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By Daniel Niepow, Associate Editor
In January 2012, Railinc Corp. rolled out a tracking program to collect data about rail-car components. The program provides railroads, car owners and repair shops with a more comprehensive view of their components’ performance so they can tackle safety issues before they arise, says Jerry Vaughn, director of asset services for Railinc, a wholly owned subsidiary of the Association of American Railroads (AAR).
The program, which uses Railinc’s Umler® component tracking registry to comb through massive amounts of data, allows the industry to "understand the depth and scope of defects identified by other processes," such as the wayside detector network, Vaughn says.
For example, the detector network might identify a safety issue with a certain type of wheel. Car owners then can use the registry to search for all rail cars associated with other wheels manufactured at the same time. If they find that these wheels have the same issue, they can send the cars off for repair before problems emerge, Vaughn says.
A partial screenshot of Railincs's Umler® component registry provides data on an axle.
As part of the tracking program, barcodes are placed on components during the manufacturing process. The barcodes allow car owners to pinpoint a component’s location.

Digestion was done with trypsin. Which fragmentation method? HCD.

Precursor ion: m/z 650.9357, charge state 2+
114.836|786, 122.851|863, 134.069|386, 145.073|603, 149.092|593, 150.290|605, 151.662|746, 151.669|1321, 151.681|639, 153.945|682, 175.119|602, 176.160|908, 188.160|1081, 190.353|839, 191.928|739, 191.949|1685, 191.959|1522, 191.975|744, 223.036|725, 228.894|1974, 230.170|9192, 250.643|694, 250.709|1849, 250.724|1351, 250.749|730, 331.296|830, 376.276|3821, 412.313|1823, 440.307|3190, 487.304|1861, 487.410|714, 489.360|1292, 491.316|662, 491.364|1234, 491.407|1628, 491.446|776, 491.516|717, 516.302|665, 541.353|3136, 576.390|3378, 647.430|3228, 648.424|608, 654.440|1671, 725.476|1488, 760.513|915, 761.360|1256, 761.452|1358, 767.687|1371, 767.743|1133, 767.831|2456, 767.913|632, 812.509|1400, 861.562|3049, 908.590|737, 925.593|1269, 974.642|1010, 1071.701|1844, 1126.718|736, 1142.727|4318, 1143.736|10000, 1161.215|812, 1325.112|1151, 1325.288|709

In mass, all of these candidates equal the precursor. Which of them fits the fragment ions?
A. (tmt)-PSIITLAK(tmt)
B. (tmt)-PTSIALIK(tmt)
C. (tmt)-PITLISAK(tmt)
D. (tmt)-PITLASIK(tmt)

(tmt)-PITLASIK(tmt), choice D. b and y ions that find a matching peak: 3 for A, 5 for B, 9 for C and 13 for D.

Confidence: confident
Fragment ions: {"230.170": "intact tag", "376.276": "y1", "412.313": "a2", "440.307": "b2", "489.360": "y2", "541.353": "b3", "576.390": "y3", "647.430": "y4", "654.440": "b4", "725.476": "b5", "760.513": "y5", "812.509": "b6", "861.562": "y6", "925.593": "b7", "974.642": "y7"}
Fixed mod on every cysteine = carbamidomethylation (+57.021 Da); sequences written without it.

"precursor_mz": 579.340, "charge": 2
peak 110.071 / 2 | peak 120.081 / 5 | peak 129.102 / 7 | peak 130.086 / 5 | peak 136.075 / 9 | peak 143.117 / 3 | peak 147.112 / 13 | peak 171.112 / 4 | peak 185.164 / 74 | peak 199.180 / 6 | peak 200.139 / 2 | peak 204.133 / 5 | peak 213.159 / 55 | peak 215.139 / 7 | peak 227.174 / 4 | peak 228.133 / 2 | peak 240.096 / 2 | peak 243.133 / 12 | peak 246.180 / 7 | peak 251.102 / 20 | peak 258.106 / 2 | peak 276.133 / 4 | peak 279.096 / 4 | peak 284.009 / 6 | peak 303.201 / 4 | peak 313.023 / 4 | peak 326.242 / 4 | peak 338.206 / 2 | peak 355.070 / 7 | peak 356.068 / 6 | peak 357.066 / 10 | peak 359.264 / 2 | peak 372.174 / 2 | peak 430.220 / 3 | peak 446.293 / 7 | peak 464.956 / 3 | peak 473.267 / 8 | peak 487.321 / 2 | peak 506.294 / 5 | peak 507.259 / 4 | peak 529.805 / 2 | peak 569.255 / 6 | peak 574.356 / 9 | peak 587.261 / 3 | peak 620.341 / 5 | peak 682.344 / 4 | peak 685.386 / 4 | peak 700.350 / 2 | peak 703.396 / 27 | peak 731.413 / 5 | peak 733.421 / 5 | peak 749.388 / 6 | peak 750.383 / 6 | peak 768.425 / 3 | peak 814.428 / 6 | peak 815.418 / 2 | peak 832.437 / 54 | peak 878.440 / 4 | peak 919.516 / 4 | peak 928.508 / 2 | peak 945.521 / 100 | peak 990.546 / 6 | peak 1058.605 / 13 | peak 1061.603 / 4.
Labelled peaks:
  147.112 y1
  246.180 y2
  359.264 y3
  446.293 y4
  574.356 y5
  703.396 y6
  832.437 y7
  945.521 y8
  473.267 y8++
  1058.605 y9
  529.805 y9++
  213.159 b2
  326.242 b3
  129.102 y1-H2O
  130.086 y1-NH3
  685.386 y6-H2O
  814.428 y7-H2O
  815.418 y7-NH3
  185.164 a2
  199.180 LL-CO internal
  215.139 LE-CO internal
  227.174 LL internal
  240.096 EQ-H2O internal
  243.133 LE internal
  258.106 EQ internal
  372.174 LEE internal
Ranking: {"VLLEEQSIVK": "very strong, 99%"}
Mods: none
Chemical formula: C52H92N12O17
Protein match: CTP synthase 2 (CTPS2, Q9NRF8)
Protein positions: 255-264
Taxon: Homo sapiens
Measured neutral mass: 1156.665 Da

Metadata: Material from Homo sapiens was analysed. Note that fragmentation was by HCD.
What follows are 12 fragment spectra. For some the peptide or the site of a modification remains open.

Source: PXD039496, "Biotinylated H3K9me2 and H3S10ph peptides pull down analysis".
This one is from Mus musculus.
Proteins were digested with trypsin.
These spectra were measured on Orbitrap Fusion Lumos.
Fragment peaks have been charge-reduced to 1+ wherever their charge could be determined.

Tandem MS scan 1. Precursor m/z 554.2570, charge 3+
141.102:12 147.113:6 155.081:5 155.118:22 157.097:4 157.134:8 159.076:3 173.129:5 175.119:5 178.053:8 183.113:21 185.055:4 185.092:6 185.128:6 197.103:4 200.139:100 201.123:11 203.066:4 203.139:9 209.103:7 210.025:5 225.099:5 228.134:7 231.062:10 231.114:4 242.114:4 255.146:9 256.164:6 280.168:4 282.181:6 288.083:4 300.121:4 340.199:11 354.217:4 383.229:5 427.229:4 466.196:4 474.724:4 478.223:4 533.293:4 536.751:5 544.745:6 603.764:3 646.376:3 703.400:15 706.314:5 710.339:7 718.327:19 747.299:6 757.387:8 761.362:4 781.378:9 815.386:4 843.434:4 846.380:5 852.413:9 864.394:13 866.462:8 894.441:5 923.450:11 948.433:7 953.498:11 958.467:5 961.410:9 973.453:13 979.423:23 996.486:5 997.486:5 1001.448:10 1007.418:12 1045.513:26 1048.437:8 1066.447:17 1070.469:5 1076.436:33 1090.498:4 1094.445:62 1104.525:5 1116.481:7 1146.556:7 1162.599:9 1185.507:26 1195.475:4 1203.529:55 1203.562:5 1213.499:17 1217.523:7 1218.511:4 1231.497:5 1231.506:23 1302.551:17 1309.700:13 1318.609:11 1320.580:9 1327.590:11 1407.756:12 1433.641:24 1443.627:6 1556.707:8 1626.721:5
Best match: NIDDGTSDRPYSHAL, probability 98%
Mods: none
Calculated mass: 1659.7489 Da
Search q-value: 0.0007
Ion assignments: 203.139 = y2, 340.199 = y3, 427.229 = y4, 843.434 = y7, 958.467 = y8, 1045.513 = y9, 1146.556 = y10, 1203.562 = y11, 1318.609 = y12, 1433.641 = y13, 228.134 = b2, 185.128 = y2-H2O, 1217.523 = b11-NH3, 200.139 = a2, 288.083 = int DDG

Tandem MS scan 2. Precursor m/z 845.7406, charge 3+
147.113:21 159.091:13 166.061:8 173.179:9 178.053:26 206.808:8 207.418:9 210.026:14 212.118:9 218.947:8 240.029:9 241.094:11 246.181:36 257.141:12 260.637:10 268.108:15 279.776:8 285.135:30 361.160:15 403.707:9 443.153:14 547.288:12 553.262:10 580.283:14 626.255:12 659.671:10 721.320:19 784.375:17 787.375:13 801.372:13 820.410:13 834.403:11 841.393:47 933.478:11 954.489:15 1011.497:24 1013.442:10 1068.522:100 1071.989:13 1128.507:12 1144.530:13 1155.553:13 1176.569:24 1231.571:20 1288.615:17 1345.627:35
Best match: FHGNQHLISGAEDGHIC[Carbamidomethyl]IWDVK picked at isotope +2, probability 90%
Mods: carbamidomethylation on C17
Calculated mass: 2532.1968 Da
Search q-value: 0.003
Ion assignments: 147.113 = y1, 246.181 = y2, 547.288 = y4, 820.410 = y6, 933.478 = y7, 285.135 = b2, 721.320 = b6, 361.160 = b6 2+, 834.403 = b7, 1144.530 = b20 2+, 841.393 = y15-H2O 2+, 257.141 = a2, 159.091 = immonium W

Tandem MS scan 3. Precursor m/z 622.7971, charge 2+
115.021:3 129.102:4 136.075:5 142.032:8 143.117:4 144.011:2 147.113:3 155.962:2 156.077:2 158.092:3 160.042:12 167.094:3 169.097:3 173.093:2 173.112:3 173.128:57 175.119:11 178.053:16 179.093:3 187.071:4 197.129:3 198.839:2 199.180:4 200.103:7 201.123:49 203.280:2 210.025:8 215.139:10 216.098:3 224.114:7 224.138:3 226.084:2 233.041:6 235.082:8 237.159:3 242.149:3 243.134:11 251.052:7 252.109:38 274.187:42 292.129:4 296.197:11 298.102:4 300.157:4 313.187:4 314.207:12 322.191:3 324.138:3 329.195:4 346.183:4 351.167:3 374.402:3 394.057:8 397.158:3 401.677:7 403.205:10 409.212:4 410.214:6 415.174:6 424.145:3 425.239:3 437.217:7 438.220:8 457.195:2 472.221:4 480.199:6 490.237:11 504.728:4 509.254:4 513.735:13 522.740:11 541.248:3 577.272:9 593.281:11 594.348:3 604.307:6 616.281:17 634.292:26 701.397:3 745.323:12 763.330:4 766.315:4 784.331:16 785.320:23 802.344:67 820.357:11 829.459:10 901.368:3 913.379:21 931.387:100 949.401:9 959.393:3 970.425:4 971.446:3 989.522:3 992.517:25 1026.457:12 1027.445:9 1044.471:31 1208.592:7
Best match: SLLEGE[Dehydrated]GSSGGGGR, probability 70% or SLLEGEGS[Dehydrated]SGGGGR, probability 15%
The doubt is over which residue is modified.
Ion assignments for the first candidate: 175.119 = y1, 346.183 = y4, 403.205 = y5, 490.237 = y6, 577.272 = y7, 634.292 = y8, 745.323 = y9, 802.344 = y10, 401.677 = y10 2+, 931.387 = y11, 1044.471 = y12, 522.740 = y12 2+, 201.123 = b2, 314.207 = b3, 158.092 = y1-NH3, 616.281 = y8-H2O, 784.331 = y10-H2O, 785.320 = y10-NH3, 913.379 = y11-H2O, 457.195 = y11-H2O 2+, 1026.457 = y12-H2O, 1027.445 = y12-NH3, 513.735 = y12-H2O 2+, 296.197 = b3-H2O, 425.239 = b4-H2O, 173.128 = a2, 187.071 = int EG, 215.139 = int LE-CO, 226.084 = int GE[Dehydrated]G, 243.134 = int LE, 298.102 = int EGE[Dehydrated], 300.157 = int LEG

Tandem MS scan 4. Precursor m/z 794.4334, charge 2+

The system originally tracked wheelsets, but was expanded in 2013 to include side frames, bolsters and couplers. Railinc later added slack adjusters and the emergency and service portion of the brake valve.
Rail industry participants on the AAR's committees determined that wheelsets had the largest impact on safety and costs, so they were added first.
"The No. 1 reason for adding a component to the tracking system is safety," adds Vaughn.
Each month, Railinc adds 25,000 to 40,000 new wheelsets to the registry, on top of a base of 6 million, Vaughn estimates.
Railinc created the database for the registry in a way that easily facilitated the addition of new kinds of components over time, says Railinc Director of Corporate Communications Patrick O'Neil.
"It's not starting from scratch; it's just like adding another page to the book," he says.
There are plans to add even more components to the registry.
"There is a long list," says Vaughn, reiterating that priority goes to components that have the greatest impacts on safety and costs.
The component tracking program is just one element of the AAR's broader "Asset Health Strategic Initiative," which was highlighted in the organization’s first "state of the industry" report issued in late January.
To help foster better decision-making about maintenance, the initiative aggregates data from wayside detectors that belong to multiple railroads. Previously, railroads could only use information gathered from wayside detectors in their own service territory.
"Where we come in is … putting that data in an actionable level," says O'Neil.
[Editor's note: This story has been changed since its initial posting.]